Monday, July 25, 2005

 

the child, eighty-three


She ran, not towards the rest of the group, but simply away, blindly away. Blindly indeed, for her vision was clouded with gushing tears.

Stone pounded after her, angrily reflecting that he had picked the right word just now when he called himself an idiot. Being taller and longer of limb, he was quickly catching up with her. 'Starr!' he called to her. 'Starr, wait!'

She shook her head, trying vaguely to avoid him. But he closed the remaining ground between them and caught her arm. Spun her. Folded her close. 'Starr,' he whispered, 'I'm sorry. I'm sorry.'

Her tears soaked into his shirt. She didn't resist the embrace, but melted against him, as if she didn't trust her legs to hold her up.

'I'm sorry,' he whispered again, while she leaned against him, crying till the tears ran out.

She fell silent at last. Slowly, her arms came up to embrace him as well. And slowly she said, 'No. No, I'm the one who's sorry. I shouldn't have run. Why did I run? From you? The enemy wants me to run from you. The Master wants me to trust...'

Slowly, Stone replied, 'Um, Starr? Do you, uh, see anything?'

She unburied her face from his shoulder and looked up into his eyes. Puzzled, she then looked around...

And stiffened. Wolves!

Again she looked into his face. 'And you see them too!' she exclaimed.

He nodded. Slipping his arm between them, breaking the embrace, he quietly drew his sword. He gestured for her to draw her own, and whispered, 'Get behind me.'

'Stone?'

'And watch my back, and I yours. And pray!'

She nodded, eyes wide. Back to back, they faced the wolves - two great grey snarling beasts. With clarity, Starr saw how this had come about. It was her fault for running. The enemy would not have been able to split the two of them off from the group, had she not run.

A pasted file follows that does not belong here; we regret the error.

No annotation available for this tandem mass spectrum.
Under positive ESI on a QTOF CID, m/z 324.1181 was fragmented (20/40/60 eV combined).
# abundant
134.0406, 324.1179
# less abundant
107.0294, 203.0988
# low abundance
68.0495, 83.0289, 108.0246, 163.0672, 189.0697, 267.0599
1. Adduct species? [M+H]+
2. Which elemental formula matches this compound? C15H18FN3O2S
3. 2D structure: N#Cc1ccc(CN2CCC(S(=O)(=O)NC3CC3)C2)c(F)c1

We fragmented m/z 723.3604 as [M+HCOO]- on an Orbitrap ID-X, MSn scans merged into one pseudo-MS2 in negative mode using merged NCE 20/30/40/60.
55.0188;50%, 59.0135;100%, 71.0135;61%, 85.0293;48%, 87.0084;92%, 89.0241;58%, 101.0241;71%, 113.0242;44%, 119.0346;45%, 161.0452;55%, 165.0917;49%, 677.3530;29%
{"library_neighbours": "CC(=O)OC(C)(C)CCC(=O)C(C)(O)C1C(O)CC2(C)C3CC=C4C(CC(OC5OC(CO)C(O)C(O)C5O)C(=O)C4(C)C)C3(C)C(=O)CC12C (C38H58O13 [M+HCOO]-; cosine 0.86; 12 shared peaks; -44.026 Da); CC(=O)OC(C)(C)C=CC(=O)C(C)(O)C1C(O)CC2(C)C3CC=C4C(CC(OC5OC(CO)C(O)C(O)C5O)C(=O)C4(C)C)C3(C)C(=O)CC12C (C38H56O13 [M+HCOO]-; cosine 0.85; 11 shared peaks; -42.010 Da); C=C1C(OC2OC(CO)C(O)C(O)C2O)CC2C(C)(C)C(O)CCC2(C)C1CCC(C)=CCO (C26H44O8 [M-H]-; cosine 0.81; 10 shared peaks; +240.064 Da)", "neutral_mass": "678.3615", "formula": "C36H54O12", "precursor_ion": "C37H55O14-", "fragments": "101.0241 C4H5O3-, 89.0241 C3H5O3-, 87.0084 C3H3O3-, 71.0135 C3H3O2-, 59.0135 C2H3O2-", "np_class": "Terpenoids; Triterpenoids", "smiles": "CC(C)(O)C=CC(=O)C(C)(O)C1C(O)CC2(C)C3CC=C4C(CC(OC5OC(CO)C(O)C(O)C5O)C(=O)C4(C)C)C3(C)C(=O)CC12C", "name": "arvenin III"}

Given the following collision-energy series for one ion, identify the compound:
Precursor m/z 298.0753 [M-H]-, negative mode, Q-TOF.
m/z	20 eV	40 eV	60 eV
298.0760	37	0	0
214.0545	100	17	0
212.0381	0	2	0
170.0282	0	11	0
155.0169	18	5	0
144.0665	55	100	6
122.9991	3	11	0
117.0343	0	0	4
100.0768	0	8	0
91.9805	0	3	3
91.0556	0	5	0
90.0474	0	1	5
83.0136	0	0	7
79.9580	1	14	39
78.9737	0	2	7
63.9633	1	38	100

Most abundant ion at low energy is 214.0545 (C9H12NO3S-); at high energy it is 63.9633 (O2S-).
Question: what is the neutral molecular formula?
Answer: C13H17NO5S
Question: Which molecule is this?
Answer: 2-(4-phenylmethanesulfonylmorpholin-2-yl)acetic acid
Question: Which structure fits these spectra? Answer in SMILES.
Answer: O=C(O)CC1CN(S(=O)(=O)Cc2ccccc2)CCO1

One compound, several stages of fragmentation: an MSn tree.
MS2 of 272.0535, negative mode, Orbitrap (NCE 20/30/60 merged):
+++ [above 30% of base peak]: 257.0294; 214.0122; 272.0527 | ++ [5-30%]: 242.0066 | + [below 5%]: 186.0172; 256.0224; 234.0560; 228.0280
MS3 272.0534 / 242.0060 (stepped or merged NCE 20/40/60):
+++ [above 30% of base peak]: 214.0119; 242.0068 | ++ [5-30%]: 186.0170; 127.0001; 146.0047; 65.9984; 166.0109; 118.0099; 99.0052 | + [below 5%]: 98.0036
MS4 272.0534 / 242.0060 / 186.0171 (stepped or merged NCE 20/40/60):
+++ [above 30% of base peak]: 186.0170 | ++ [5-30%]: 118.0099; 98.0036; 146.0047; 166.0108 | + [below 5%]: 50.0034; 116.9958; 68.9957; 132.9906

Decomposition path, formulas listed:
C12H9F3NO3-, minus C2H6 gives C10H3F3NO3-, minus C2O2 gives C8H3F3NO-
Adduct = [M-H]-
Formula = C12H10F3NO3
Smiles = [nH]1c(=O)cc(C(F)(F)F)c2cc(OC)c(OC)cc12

It was his fault, Stone told himself, for snapping and snarling at Starr as if he himself were a wolf. If he hadn't done that, they would still be near the rest of the group, instead of isolated here where the enemy could launch this attack.

Was there any point in calling out to the rest? Were the others close enough still to hear them, if they did call out?

He felt her, pressing up suddenly against his back. 'Starr?' he breathed.

'It's coming closer,' she whispered back.

Yes. And so was the one before his face.

'Please forgive me, honey,' she added. 'And I forgive you. Oh, may the Master have mercy on us!'

'I forgive you,' he replied solemnly. 'And thank you for forgiving me. And amen, about the mercy.'

If only, thought Stone, he had a long walking stick now. He glanced at the ground about them, when he wasn't keeping his eyes on the eyes of that wolf. A good stout stick would be a wonderful ally right about now...

He could hear Starr's voice behind him, sounding both soft and strained as she prayed steadily, sometimes in words he could understand, sometimes in words he couldn't. Slowly the two wolves were circling them, and slowly they circled as well, keeping their faces to the wolves, trying not to give this enemy any openings to exploit. Both kept their weapons up, watching, waiting, wondering.

And in the slow turning, Stone spotted a hefty tree branch not far from his foot. Much shorter than the walking stick he'd had before, but a nice size to be a club. Over his shoulder, he whispered, 'Left. Take two steps to your left.'

'All, all right,' she stammered back. And as she obeyed him, he took two steps to his right, so that they continued to be back-to-back. There, he should be able to reach it now.

'Squat,' he said.

Still wondering what he had in mind, she once again obeyed. He squatted at the same time and snagged the club. 'All right. Stand up again, slowly,' he said. He had been concerned that if he had squatted alone, leaving her standing, the wolves might have seen that as an excuse to attack. Now...

Starr gasped.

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